As you know this is not accurate,” Karl

The civic world according to Karl

Well Karl, please explain in language we all understand, when last March you voted to increase property taxes by 3.55 per cent. Then about a week later it was revised upward to 3.96 per cent when the increases in city assessment were added into the costs to property owners.

Yes Karl, it’s about the bottom line, not what you neglect to include in your claim that increased assessments do not automatically increase taxes.

Hey! Are you playing with the reserves again Karl? For eight years you were part of the administration that used the tax stabilization reserve fund to put an artificial lid on the tax increases. Now there is little money left to continue the game, Shame!

As long as there is no control by the administration to reduce costs, the gap will widen between what it costs to live in Guelph compared to Cambridge and Kitchener.

We have an administration that refuses to recognize the depth of the problem thereby does nothing but increase spending.

We only have ourselves to blame. We elected them.

 

 

 

 

 

 

 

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We take you now to another Galaxie … where transparency reigns

Posted August 10, 2012

I was given the opportunity to travel to another community where the attitudes are refreshing in how citizens interface with city council to work together. The city is Waterloo, where Council has formed a Citizens’ Budget Task Force to create financial transparency of the city’s finances and management.

It’s textbook on how political democracy should work with a free flow of information to all citizens.

The odious comparison about the way our city is being run is straight out of the theatre of the absurd.

Let’s start with the basic recommendations. You don’t have to have an accountant’s degree to understand where the Waterloo citizens’ committee is headed.

1.  Propose an annual report, easy to understand, with a 10-year trend table of balance sheet, income statement and total reserves. accompanied by a detailed management discussion and analysis.

We interrupt this programs to ask: “When did this ever happen in Guelph?”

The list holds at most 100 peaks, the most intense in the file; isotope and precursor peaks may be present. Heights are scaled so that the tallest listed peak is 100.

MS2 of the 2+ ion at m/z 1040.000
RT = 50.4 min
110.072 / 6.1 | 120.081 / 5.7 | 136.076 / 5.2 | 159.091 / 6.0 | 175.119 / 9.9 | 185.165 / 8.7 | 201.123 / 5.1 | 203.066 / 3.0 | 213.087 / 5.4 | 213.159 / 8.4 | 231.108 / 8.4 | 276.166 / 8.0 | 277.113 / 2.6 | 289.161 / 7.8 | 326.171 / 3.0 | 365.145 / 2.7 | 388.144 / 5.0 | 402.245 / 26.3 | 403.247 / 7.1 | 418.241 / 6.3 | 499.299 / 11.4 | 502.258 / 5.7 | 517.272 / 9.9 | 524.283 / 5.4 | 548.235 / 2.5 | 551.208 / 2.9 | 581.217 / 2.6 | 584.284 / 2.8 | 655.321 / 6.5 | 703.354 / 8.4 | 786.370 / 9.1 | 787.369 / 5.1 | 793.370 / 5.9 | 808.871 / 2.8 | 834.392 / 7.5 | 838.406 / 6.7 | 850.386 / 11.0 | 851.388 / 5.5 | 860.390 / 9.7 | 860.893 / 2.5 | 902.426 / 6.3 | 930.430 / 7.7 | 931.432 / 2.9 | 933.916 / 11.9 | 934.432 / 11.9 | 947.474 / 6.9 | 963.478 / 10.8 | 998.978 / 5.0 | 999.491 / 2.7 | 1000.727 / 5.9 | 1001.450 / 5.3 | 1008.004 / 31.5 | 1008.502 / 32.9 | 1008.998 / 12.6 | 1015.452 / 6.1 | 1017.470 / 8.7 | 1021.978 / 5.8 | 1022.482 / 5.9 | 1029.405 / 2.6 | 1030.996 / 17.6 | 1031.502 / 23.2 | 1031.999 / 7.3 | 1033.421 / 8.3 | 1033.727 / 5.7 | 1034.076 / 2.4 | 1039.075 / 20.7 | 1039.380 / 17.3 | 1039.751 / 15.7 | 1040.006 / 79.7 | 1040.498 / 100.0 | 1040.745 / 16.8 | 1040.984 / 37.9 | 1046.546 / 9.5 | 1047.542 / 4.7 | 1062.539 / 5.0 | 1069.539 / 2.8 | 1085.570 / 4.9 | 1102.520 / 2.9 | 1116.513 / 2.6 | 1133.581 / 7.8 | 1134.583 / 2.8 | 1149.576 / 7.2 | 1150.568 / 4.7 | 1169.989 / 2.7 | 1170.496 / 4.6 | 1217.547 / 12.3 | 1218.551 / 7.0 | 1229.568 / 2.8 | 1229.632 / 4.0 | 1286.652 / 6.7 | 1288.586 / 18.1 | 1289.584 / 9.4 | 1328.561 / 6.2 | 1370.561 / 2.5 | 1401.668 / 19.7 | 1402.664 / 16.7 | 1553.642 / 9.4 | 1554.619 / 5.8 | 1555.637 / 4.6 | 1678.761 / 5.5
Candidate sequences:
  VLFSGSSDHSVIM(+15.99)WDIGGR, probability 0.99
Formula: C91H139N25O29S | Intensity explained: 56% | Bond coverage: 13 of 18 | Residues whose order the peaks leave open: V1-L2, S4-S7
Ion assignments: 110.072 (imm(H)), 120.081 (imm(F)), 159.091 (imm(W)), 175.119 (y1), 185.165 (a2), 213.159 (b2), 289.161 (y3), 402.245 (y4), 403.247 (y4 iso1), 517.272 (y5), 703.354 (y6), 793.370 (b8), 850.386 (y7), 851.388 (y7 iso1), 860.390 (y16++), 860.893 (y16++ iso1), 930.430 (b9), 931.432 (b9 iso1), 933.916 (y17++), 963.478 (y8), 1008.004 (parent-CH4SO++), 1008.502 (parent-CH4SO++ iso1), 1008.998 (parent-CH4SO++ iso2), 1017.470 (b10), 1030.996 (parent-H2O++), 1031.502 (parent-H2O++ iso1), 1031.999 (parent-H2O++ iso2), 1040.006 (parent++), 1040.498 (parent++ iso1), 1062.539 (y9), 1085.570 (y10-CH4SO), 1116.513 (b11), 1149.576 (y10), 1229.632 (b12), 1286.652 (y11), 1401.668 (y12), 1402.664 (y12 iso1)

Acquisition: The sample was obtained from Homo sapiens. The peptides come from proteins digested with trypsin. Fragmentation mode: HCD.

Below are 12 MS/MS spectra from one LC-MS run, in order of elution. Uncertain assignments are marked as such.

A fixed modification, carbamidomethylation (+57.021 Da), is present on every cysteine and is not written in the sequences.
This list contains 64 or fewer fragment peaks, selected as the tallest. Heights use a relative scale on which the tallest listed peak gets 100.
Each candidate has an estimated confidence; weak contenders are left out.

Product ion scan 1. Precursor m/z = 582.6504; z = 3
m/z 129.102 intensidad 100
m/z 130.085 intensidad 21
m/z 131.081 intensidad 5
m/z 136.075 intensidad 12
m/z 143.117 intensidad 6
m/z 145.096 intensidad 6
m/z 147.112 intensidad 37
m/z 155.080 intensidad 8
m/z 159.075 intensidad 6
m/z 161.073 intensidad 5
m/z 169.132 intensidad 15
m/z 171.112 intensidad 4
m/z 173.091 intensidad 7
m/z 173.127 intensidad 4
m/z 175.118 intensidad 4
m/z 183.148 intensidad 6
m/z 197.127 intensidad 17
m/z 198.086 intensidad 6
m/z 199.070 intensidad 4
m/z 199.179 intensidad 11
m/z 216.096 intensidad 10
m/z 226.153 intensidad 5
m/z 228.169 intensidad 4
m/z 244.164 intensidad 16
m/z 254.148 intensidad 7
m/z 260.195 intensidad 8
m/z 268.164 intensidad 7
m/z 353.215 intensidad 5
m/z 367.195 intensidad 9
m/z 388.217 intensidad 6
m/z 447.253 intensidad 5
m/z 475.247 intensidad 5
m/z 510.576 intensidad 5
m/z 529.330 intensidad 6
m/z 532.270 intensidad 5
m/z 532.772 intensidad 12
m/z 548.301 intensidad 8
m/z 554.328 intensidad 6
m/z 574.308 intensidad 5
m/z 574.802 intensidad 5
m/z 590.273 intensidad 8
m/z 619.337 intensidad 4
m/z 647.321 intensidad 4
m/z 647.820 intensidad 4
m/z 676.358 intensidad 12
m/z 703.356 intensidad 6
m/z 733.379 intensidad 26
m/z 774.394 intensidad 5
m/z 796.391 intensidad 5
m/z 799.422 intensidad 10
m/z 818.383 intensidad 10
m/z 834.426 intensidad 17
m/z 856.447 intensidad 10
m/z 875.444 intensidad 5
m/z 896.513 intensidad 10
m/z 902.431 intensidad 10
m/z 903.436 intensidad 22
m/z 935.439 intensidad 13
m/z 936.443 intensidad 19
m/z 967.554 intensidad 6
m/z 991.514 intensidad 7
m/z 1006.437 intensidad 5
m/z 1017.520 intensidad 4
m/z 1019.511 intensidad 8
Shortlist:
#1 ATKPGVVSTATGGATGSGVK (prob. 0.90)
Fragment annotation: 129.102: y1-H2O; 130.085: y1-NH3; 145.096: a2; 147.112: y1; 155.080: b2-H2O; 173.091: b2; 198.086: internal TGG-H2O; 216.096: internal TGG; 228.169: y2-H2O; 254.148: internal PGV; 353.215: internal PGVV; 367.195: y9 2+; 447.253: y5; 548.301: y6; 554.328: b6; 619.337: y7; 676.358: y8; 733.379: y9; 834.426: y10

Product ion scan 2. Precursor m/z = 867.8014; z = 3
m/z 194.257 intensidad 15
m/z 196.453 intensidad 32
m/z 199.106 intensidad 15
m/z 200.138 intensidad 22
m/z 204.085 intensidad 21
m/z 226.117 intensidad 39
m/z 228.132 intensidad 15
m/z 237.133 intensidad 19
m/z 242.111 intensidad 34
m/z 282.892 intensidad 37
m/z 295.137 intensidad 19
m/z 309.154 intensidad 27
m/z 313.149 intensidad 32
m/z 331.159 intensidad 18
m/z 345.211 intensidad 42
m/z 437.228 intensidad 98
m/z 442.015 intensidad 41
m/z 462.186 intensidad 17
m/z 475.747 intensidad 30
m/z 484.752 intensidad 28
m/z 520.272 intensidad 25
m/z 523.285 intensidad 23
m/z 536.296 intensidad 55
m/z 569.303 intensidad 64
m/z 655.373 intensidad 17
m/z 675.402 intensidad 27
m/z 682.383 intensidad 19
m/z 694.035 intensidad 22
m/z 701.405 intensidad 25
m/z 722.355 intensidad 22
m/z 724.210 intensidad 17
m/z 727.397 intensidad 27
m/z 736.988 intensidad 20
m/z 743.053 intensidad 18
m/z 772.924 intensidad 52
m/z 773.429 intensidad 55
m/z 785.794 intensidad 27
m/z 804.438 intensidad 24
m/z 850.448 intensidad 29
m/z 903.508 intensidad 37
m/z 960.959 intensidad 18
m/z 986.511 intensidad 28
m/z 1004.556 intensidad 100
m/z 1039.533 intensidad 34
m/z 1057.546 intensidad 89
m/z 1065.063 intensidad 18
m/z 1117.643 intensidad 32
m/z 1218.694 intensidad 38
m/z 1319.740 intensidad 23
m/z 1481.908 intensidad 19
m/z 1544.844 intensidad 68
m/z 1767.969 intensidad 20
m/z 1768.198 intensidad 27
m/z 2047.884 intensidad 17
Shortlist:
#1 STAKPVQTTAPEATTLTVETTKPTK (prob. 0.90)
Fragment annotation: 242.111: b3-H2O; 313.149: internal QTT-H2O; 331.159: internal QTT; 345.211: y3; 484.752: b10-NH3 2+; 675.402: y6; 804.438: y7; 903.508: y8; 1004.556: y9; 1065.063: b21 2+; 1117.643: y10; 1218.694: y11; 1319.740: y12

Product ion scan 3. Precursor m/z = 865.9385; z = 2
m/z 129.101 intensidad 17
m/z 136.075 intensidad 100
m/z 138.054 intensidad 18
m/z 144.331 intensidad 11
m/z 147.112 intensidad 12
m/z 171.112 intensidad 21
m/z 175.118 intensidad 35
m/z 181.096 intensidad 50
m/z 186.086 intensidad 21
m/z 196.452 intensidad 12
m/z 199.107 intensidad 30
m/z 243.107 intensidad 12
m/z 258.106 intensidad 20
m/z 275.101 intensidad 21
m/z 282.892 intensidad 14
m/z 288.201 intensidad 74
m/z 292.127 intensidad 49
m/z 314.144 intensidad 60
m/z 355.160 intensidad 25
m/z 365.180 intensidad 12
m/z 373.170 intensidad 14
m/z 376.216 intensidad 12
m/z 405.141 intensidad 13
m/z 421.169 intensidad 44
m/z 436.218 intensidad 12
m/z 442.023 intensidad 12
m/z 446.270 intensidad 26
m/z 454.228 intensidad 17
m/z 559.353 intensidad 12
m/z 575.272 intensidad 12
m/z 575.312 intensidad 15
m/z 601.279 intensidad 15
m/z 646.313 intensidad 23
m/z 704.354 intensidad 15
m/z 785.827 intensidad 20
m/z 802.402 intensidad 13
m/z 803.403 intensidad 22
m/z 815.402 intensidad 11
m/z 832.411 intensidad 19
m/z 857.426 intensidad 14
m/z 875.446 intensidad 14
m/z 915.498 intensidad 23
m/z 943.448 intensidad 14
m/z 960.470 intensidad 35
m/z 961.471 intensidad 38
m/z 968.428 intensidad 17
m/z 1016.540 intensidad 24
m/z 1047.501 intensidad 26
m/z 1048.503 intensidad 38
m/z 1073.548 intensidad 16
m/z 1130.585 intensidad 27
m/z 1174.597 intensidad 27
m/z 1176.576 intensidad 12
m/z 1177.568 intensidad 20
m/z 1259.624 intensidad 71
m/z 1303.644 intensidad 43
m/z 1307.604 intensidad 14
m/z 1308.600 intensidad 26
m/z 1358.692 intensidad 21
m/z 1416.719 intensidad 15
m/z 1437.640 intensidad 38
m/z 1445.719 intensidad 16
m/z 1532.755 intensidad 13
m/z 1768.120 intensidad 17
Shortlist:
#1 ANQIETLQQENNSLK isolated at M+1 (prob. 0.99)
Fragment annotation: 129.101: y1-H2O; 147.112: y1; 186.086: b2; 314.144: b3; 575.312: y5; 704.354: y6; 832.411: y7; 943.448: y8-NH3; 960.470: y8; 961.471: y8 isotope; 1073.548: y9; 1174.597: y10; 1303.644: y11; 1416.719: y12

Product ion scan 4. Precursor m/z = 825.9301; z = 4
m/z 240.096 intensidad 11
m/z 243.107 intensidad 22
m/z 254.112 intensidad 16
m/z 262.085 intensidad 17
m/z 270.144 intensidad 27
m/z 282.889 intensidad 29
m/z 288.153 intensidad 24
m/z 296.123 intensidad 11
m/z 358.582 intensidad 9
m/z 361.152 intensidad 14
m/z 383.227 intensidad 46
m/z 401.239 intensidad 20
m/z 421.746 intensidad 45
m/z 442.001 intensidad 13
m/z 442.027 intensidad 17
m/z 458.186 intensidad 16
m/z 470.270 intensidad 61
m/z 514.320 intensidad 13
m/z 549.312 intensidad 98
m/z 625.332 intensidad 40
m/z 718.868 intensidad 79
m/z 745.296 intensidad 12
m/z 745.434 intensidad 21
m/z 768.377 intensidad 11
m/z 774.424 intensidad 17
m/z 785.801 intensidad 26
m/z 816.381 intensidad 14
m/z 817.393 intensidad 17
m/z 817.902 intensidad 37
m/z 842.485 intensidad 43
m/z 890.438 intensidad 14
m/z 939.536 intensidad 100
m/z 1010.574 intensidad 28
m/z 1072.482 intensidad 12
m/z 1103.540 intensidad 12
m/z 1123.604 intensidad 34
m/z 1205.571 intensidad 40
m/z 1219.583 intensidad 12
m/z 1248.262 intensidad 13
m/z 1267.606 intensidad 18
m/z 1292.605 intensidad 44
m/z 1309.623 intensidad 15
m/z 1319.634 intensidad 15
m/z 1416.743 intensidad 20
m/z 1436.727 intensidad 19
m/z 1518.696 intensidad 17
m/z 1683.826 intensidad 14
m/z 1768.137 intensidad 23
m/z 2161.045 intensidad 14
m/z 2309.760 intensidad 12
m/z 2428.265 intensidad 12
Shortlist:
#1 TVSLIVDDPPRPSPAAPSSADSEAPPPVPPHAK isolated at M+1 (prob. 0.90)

2.  An annual operating performance analysis matching actual to yearly budget performance.

Jeepers, what a novel suggestion. Is anyone listening in City Hall?

3.  Establish an annual capital expenditure tracking report with original             budget, revised budget and actual expenses itemized by project.

For starters, let’s talk about the real cost of the Civic Museum and the           compost plant.

4.  Publish all collective bargaining agreements going forward.

Good grief Charlie Brown, they want to know all about us!

5.  Abandon the use of the Municipal Price Index (MPI) for setting the rates of           the annual property taxes. That authority rests with council.

Well, that’s not how it works in Guelph.

6.  Direct staff to investigate a more broad-based method of setting tax rates.            Take into account citizen affordability such as changes in personal             household incomes.

With most of Guelph’s senior staff living out of town, it may be tough getting             the handle on that proposal.

7.  Consider during the budget development process, both the previous year’s           budget and the actual performance.

Gawd! I hope they are doing that but we’ll never know because it’s a secret, right?

8.  Compare compensation practices, including pensions and benefits, against           the local market, adjusting for market conditions in both the private and public employment sectors.

That’s a great suggestion. But will Guelph Council have the political will to           consider it let alone enforce it?

9.  Investigate the magnitude of the city’s future employment liability from           existing retirement plans and investigate options to mitigate any major             exposure.

This is the most pressing financial liability the City of Guelph faces in the near and long term. With a staff costs of salaries, wages, benefits and pensions, now at 89 per cent of the total city budget, the compensation threshold has been breached.

The City of Waterloo’s staff compensation portion of its budget is 56.6 per cent.

Guelph taxpayers need to see a different approach to budgeting. It starts with the staff being informed that last year’s budget is not the starting point but the absolute point.

There is a culture of entitlement pervasive among certain Guelph senior staff members. What is needed is a culture of efficiency that holds the interests of the taxpayers paramount.

Citizens should become aware of the serious problems the city faces and band together to force change.

All you have to do is compare.

Let me know what you think. – gerrybarker 76@gmail.com